CAPE TOWN – South African coal exports are approaching long-term decline, according to an Institute for Energy Economics and Financial Analysis (IEEFA) report released on Monday.
IEEFA energy finance analyst Simon Nicholas said the sector needed to come to terms with the prospect of fading demand from its major export destinations.
“Policy makers in South Africa need to prepare for the ongoing technology driven transition away from coal or face the inevitable social and economic consequences,” said Nicholas.
“It won’t happen overnight, but key trends in global markets show new energy technology is replacing coal-fired power faster than most predicted.
“By 2030, new wind and solar will be cheaper than running existing coal- or gas-fired plants virtually everywhere in the world. This is already the case in India, South Africa’s major coal export destination,” said Nicholas.
“At its heart this is a technology transition, and it is, hence, unavoidable – it will happen whether policy makers want it or not. A lack of planning will result in chaotic transition with negative social and economic impacts of the type South Africa can ill afford,” the report noted.
In 2018, 48 percent of all exports out of Richards Bay coal terminal went to India, a nation with a clearly stated policy of reducing reliance on coal imports. In the first half of 2019, that rose to 60 percent.
The last fiscal year saw the expansion of thermal power capacity in India slow to the lowest level in a decade, due to major renewable energy expansion.
India’s coal ministry is preparing to cut coal imports by a third, or around 85 million tons by 2024.
Other major export destinations for South African coal include Pakistan, whose import growth will be limited by concerns over the economic impact of coal imports, and South Korea, which is now considering the progressive retirement of up to 20 coal-fired power plants as it plans to rely on renewables and LNG in the long term.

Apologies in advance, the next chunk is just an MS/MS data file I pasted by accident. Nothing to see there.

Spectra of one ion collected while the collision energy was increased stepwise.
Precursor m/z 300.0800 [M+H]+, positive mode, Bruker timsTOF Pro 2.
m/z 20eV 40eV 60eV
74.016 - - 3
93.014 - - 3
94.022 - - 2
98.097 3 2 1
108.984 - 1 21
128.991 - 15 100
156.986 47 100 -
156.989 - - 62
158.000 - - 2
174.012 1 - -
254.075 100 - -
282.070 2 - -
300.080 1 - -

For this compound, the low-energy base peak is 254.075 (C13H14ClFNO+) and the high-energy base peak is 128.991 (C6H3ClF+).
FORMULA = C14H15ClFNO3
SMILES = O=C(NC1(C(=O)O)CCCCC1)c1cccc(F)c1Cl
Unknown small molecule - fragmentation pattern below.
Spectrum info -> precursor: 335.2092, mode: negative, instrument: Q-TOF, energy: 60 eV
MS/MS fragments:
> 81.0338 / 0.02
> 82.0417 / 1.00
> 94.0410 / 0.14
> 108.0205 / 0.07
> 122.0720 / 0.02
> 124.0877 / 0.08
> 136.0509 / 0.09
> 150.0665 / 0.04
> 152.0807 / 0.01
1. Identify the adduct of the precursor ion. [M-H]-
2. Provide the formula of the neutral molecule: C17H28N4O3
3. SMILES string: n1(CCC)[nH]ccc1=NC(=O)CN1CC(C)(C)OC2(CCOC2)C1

“Major mining companies are starting to realise that the long-term outlook for thermal coal is bleak,” said IEEFA director of energy finance studies Tim Buckley, who co-authored the report.
Global mining giants such as Rio Tinto, South32, BHP Billiton and Anglo American had all either withdrawn from the seaborne thermal coal market already or were now considering it, he said. And more than 100 significant global financial institutions, including South African banks, now had formal coal exclusion policies in place, he added.
“Access to coal debt and equity financing is becoming increasingly problematic.”
South African coal exporters are likely to seek alternative markets going forward as opportunities for growth in renewable driven destinations dry up. However, the long-term outlook for coal exports to other destinations was also likely to disappoint.
“The global seaborne coal trade is set to go into permanent decline,” said Nicholas.
“As a result, South Africa will see increased competition in markets around the world from other major thermal coal exporters such as Indonesia, Australia and Russia.”
Richards Bay Coal Terminal, already operating with almost 20 percent spare capacity, may have to get used to the idea that an increasing proportion of its annual capacity would become stranded.
“The limited growth potential for coal exports in the long term will no doubt disappoint the industry, however, it’s a timely reminder that the world is transitioning away from coal.”